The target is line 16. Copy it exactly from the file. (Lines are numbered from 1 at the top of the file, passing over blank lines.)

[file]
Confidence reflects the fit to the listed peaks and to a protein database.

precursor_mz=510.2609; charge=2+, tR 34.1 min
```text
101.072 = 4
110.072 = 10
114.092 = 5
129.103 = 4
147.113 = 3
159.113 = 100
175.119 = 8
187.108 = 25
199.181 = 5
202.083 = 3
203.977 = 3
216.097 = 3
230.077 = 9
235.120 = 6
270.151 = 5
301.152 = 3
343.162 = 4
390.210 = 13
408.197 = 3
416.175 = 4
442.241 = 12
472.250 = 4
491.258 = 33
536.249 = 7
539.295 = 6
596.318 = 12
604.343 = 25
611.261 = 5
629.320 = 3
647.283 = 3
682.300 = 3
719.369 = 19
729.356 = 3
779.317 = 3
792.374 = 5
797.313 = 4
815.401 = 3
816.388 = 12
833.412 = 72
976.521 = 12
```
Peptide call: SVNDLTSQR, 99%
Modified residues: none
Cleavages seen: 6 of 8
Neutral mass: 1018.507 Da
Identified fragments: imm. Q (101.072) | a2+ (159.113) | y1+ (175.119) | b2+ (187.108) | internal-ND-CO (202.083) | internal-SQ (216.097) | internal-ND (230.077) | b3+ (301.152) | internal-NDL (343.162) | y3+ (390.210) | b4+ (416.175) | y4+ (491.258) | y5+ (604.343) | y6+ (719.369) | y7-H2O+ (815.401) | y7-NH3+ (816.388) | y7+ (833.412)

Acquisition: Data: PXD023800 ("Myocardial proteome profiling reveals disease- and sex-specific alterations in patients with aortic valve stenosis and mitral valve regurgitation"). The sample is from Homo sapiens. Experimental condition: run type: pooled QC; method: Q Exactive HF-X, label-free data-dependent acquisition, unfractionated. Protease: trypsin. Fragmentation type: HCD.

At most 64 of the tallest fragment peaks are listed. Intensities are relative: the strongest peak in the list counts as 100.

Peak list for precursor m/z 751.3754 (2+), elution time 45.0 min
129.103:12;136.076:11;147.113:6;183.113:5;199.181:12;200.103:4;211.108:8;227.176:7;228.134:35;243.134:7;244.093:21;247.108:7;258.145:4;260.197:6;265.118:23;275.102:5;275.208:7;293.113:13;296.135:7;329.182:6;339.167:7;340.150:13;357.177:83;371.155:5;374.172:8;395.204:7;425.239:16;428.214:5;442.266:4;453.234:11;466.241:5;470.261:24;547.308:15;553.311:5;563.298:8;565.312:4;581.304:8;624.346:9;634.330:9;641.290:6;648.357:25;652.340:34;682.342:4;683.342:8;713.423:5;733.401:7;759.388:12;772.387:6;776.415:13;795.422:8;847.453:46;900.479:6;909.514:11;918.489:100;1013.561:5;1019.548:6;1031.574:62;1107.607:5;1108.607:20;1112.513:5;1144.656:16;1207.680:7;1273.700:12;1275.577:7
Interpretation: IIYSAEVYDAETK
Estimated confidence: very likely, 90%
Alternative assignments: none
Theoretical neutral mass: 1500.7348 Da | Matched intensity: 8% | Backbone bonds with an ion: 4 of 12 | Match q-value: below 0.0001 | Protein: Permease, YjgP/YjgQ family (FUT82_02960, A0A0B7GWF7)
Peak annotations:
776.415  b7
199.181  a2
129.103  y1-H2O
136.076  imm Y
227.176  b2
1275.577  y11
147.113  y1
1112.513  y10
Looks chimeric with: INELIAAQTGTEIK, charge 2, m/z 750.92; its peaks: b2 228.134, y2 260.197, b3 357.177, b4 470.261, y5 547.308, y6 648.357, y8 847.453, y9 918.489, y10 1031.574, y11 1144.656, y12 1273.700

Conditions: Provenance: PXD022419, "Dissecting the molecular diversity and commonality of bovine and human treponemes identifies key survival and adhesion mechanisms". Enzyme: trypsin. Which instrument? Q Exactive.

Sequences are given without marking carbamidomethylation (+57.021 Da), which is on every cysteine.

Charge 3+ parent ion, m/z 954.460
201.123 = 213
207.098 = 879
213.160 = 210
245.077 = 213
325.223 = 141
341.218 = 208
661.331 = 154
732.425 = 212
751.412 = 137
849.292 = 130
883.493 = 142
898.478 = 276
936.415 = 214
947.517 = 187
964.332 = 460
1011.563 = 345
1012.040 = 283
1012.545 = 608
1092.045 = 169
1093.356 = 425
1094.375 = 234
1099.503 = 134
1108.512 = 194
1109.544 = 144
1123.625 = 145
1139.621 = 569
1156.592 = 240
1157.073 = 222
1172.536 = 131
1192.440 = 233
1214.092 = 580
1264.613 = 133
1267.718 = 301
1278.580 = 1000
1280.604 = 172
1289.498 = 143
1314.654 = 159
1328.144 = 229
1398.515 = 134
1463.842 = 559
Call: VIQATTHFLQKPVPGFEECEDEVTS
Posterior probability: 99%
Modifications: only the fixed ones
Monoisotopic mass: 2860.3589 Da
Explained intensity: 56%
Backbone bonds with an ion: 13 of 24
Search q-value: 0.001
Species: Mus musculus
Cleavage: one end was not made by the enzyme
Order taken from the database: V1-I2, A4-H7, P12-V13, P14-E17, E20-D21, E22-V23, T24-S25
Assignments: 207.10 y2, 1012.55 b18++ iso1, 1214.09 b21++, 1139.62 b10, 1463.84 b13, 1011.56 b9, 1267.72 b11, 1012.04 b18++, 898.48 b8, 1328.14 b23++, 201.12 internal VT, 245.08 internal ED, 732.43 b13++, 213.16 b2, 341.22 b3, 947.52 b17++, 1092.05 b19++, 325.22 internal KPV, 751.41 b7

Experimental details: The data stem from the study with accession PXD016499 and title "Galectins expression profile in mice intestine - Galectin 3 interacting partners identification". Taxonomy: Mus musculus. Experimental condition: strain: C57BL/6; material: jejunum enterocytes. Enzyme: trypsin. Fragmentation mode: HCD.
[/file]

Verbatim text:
230.077 = 9